Information warfare is probably the most mysterious, magical, and sophisticated area of study for computer professionals today. Information warfare scientists employ their skills in the use of common electronic mail and the not so common art ofMoreInformation warfare is probably the most mysterious, magical, and sophisticated area of study for computer professionals today.
Information warfare scientists employ their skills in the use of common electronic mail and the not so common art of steganography in attempts to develop defenses against intrusions and to implement attacks on target systems. To enhance capabilities, steganography is employed and is the art and science of communicating through covert channels. The goal is to hide a message or executable program inside a carrier file such as a photograph in digital form.
The growth of attacks in the commercial environment and the possibility of applying those same techniques for military purposes has increased the interest in manipulation of the Internet as a deployment system for cyber-attacks. Electronic mail is currently the most widely exploited practice for the delivery of viruses, Trojan horse programs, or other malicious code.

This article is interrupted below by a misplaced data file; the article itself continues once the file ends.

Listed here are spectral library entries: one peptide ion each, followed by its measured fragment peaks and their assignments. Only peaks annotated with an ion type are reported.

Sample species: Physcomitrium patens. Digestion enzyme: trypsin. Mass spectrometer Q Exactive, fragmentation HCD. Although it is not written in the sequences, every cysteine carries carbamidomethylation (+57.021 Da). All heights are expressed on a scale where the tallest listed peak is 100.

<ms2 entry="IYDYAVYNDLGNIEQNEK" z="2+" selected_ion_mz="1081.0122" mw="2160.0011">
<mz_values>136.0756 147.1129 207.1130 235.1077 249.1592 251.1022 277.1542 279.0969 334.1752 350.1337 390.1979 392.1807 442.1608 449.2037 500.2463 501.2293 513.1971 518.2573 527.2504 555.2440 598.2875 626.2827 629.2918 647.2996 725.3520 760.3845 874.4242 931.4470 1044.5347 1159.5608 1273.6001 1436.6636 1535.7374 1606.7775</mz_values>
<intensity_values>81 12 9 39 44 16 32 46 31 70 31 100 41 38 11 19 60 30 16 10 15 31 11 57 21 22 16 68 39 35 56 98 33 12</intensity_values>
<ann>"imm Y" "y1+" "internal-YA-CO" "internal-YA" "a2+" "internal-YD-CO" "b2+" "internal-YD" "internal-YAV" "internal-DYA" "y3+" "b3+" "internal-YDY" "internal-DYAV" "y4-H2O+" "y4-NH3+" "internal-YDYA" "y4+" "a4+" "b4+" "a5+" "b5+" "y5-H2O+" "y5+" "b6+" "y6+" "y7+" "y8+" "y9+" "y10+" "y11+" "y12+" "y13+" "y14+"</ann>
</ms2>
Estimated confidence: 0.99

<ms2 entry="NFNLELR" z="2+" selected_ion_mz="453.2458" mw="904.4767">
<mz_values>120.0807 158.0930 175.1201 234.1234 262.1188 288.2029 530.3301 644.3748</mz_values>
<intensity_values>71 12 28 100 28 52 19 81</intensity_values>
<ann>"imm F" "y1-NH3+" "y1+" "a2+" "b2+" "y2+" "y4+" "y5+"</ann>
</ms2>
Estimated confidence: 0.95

The results of this research indicate that the use of a separate engine followed by an HTML-based electronic mail message containing a photographic image with a steganographically embedded virus or other payload is a vulnerable attack if implemented without the proper environment variables in place. Although successful in delivery of a known virus without detection in the electronic mail reader, it still requires human intervention to initiate the virus attack. Furthermore, the dual stage delivery of the engine, and later the message, allowed for a higher probability of detection at the target system.